Two crayfish fight in a cloud of visualized urine.
Credit: Fiona Berry, BMC Biology.
Female crayfish send mixed messages during courtship — using urine.
The urine that female American signal crayfishes (Pacifastacus leniusculus) spray out triggers courtship behavior in males. The males attempt to mate only after they catch a whiff, experiments revealed, with it driving them into a sexual frenzy.
However, as they unleash this seductive aphrodisiac, the females are typically fighting males, researchers found.
The males actually use urine as a signal for violence, releasing it when they fight other males. The females essentially issue it as an invitation and challenge.
So why send conflicting signals? By stimulating aggression in males, females can best gauge male size and strength, thereby ensuring only the fittest partners will father their offspring, scientists reason.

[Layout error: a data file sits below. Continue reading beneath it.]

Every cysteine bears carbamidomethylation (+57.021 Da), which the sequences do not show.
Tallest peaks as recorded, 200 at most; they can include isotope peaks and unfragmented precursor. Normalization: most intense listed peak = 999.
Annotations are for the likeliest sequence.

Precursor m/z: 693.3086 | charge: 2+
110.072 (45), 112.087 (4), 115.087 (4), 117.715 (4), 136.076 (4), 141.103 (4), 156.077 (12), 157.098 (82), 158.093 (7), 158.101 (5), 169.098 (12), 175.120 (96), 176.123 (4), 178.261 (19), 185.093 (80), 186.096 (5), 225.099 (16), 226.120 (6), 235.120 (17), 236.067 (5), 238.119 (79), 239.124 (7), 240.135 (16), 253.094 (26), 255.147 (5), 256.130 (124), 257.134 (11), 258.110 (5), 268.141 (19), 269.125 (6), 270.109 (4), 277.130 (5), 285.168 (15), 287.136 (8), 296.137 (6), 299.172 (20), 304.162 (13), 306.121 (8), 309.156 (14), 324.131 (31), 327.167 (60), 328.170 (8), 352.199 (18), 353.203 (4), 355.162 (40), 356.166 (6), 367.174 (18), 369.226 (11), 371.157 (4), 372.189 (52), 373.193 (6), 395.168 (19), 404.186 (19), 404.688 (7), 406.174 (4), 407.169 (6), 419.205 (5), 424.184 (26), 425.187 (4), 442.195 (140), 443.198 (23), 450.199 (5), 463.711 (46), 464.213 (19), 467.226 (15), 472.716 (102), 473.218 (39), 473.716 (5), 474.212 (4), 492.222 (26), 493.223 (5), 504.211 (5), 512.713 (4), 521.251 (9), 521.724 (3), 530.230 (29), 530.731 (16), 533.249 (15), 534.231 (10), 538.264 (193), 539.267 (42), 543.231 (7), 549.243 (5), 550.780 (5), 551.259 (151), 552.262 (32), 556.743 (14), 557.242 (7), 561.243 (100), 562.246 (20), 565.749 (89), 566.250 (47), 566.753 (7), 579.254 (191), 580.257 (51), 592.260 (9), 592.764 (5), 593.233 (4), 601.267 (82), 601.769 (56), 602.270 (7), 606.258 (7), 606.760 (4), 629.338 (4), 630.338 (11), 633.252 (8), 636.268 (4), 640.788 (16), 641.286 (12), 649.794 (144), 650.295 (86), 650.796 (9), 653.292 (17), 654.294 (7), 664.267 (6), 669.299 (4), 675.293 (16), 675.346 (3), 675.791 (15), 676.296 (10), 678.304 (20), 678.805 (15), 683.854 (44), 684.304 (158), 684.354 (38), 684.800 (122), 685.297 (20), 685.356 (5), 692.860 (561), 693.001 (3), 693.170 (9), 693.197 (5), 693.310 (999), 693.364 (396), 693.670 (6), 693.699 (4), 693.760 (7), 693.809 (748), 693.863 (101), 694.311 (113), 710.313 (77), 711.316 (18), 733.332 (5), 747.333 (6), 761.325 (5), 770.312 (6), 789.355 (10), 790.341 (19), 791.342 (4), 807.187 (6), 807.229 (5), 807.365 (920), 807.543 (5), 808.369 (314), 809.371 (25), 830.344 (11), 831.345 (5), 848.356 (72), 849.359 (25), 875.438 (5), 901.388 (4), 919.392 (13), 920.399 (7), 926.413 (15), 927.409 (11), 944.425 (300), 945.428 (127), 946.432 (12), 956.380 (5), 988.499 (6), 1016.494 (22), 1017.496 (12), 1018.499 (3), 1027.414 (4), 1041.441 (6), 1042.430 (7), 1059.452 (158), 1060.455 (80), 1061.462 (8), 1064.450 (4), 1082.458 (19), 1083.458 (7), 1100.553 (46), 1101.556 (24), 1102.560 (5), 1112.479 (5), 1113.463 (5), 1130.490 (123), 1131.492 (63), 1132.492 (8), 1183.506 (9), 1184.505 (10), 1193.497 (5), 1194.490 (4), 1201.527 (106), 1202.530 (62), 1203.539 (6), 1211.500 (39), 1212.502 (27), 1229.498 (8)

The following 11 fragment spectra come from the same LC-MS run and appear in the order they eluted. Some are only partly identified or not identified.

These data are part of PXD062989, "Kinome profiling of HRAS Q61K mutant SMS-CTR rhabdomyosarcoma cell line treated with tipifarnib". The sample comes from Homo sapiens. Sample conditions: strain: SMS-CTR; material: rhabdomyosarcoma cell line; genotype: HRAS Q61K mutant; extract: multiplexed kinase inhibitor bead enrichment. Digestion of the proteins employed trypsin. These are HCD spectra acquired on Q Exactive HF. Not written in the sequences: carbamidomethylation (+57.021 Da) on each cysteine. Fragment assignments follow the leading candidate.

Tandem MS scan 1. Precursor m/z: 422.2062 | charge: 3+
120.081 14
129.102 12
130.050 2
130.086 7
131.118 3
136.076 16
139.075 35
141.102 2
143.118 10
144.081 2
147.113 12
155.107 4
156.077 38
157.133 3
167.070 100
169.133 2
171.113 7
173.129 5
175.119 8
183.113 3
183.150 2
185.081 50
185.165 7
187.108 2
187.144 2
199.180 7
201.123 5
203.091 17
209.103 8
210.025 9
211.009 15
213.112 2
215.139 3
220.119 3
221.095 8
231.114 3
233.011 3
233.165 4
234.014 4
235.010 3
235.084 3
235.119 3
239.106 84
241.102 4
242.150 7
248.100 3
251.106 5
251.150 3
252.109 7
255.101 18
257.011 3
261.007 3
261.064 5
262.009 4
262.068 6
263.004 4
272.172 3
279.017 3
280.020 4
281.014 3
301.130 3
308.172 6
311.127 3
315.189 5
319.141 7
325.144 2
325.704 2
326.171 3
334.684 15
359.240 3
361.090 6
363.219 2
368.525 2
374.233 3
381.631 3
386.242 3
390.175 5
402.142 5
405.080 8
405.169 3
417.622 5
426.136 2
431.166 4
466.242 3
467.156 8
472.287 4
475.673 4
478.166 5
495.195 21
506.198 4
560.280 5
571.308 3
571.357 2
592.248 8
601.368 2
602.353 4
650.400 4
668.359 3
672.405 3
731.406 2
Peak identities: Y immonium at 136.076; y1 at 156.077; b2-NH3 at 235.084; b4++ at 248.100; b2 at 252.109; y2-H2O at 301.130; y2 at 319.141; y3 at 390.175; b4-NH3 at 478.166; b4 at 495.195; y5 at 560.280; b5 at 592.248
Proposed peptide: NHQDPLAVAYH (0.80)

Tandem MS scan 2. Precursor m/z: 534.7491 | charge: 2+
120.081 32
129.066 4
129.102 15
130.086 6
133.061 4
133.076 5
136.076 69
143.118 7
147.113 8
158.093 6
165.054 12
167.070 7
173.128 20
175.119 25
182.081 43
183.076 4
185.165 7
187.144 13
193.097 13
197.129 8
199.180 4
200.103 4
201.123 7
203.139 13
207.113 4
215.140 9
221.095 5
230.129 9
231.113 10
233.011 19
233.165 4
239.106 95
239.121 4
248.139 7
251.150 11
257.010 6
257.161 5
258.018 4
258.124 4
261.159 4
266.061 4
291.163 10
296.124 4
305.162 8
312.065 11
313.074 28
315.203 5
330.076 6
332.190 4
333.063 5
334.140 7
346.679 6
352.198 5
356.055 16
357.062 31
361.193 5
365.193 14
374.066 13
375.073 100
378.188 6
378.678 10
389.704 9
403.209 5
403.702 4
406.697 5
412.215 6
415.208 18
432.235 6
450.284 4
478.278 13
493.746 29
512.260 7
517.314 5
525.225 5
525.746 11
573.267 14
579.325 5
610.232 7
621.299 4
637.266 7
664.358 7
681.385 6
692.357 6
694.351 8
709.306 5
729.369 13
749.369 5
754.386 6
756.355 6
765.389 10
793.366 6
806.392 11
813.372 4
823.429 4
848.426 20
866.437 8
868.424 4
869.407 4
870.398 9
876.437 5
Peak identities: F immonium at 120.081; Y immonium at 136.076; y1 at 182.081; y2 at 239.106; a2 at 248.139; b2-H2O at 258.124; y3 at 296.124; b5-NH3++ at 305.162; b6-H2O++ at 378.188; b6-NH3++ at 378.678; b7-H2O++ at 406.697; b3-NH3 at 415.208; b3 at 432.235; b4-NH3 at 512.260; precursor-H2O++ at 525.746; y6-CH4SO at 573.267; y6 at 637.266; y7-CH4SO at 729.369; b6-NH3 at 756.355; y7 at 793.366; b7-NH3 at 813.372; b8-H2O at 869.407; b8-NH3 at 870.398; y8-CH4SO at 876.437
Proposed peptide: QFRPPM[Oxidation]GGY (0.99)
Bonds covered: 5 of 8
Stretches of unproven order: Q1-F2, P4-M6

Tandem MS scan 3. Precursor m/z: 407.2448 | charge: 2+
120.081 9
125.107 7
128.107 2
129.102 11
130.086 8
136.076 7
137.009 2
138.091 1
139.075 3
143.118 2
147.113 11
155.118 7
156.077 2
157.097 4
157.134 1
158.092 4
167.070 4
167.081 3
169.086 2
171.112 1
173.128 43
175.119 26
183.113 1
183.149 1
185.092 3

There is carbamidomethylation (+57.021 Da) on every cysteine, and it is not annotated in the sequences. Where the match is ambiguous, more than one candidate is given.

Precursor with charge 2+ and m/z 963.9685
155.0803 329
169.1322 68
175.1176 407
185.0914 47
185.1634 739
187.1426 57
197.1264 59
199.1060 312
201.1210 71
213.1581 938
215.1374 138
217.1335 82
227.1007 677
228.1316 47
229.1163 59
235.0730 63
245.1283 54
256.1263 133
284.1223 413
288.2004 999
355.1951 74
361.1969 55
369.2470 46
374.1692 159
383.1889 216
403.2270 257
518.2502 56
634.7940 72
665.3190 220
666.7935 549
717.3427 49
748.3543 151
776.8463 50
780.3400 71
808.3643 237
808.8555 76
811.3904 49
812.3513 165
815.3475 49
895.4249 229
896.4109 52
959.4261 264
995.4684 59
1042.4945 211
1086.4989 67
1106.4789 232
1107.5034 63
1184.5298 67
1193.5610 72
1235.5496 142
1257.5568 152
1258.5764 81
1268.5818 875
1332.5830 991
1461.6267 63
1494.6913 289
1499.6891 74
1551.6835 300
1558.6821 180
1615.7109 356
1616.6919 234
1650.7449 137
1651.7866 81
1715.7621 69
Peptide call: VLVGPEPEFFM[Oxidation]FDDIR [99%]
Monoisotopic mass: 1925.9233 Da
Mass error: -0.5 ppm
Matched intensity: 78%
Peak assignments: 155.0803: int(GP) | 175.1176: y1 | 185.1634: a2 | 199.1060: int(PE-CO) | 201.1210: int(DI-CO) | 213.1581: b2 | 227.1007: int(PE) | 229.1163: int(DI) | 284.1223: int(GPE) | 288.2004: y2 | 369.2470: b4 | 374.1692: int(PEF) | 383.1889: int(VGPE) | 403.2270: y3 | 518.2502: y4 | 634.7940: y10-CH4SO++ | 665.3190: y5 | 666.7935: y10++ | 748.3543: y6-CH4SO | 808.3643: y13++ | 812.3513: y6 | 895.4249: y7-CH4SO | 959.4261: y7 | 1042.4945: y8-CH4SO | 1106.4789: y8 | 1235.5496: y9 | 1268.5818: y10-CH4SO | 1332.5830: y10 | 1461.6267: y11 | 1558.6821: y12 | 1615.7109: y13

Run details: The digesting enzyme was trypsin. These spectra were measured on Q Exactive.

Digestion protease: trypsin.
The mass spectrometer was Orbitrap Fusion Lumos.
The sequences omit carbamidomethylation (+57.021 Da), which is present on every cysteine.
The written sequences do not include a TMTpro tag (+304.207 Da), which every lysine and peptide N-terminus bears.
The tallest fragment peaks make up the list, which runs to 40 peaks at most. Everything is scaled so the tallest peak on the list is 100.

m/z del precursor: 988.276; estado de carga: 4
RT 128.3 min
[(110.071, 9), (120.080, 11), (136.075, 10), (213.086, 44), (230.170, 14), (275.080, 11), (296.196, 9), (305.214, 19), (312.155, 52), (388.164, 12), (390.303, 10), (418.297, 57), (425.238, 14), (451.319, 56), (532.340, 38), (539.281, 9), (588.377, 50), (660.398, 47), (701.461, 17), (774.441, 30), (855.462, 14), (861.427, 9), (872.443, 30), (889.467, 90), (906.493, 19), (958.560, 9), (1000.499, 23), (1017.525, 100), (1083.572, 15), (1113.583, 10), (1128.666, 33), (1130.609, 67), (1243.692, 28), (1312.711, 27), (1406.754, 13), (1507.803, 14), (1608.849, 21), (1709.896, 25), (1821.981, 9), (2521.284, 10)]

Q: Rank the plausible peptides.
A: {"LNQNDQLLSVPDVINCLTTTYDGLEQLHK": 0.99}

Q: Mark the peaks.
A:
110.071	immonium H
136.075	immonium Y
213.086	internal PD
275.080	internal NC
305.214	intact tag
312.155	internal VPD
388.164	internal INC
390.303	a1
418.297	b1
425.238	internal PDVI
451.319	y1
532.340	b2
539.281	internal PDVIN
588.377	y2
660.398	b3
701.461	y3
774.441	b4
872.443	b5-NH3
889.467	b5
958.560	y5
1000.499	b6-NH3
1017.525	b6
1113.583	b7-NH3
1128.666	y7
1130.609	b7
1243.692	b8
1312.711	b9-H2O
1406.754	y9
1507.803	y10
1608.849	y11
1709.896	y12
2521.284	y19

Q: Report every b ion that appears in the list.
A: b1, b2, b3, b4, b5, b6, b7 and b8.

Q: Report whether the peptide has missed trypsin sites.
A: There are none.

So why use urine?
"Most probably because urine provides uncheatable information," said researcher Thomas Breithaupt, a behavioral ecologist at the University of Hull in England.
Animals often bluff about their prowess — male Australian slender crayfish (Cherax dispar) often bluff opponents with large claws that aren't actually stronger than normal, for instance. However, urine contains byproducts of physical processes that can serve as vital clues about their fighting power.
"Many animals, including mice, dogs, elephants, fish and crustaceans, use urinary signals for communication," Breithaupt noted. "Urine provides a great source, perhaps the best source, of crucial information about other animals — sex, dominance, species, individual identity, sexual receptivity, illness. The study of urine communication tells us a great deal about the mechanisms and evolution of animal communication in general."
Aside from learning more about animal communication, female sex pheromones isolated from the animals' urine "could be used for the control of invasive crayfish species," Breithaupt said. "The signal crayfish is invasive in the UK and causes lots of damage to the river ecosystems by destroying river banks and by carrying a fungus, which is lethal to the native crayfish species, the white clawed crayfish (Austropotamobius torrentium)."
Breithaupt and his colleague Fiona Berry detailed their findings online March 30 in the journal BMC Biology.